Further, you avoided the entire discussion of God being powerless to plan for or bring about a future different than the one he sees he is stuck with before he can deliberate about it. In other words, God is already powerless to change the future that he sees will be. It also follows that what occurs is not the result of intelligence or God’s planning — it just is and God is stuck with it. It is the opposite of providence — it is supreme mindlessness (in the sense that the “fixed future” exists independently of God’s intelligent planning or providence) and powerlessness.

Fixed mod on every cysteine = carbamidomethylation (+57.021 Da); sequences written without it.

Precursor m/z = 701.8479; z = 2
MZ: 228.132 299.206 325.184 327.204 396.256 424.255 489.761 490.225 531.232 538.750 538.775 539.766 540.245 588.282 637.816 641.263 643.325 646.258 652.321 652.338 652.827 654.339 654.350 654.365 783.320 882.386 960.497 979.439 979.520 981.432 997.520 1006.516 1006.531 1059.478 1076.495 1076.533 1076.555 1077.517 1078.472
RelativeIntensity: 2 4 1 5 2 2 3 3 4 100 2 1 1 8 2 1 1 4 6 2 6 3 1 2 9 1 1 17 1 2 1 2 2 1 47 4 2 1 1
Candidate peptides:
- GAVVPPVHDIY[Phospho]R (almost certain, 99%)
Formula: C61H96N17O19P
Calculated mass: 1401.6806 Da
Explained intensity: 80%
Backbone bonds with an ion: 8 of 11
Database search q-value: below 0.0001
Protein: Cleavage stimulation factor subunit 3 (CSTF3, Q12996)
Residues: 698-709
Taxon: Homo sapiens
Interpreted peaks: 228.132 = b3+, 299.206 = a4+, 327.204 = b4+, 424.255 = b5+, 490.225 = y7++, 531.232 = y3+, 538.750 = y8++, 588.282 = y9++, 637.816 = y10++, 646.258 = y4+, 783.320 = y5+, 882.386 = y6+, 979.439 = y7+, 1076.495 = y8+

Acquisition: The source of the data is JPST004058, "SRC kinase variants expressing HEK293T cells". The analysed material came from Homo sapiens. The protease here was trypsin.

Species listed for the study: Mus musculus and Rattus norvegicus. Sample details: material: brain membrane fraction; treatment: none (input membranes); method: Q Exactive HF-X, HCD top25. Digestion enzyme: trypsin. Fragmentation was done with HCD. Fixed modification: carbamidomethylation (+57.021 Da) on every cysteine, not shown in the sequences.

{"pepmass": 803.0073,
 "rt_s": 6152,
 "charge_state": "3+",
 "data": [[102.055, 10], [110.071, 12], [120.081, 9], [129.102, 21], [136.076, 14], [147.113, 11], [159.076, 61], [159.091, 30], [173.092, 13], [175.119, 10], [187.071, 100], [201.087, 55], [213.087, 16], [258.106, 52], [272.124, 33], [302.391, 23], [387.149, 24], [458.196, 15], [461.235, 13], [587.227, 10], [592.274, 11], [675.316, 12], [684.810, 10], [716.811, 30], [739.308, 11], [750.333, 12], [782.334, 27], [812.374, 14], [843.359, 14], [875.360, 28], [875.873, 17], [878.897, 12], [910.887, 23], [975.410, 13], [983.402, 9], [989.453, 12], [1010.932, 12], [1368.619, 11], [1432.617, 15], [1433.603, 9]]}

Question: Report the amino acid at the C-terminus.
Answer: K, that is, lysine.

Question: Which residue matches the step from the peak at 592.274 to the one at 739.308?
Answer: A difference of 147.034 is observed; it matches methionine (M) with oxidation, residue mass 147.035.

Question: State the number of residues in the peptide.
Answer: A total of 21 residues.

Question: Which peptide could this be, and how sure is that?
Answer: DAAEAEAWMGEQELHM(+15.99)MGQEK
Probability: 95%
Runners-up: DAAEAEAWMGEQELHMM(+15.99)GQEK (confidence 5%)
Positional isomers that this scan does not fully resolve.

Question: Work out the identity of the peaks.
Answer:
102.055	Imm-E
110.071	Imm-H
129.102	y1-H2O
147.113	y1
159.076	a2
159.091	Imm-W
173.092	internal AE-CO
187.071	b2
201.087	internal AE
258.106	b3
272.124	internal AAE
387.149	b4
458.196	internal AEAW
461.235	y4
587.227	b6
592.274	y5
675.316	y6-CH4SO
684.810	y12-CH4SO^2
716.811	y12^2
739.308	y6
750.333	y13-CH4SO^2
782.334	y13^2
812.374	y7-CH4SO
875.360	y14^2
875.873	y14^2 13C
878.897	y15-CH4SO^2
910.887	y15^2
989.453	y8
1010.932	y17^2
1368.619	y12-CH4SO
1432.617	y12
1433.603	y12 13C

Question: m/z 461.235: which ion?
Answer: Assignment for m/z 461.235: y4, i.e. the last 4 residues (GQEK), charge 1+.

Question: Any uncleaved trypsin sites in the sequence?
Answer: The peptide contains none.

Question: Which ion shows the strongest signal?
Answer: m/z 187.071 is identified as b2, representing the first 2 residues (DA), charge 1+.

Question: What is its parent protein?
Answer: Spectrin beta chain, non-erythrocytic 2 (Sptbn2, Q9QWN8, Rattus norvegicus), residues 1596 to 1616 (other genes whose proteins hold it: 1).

19. Jim F. on December 29, 2004 at 5:04 pm

    Todd, if we must work to obtain a blessing, then why is what we get a blessing rather than payment for our work? (See Romans 4:4-5 for Paul’s argument that blessings don’t require work.)

  20. Clark on December 29, 2004 at 5:10 pm

    Fatalism entails that changing current events can’t change future events. However if you note, I was very specific that current events partially determine future events. So the claim doesn’t hold.

  21. J. Stapley on December 29, 2004 at 6:56 pm

    I am still formulating my beliefs on the foreknowledge and or finiteness of God, so I can’t contribute much in that area (for what it’s worth, I’m considering a sort of Heisenberg uncertainty principle with respects to agency) . Something that hasn’t come up that I think is important is the degree to which our faith determines our prayers. (Alma 31:38).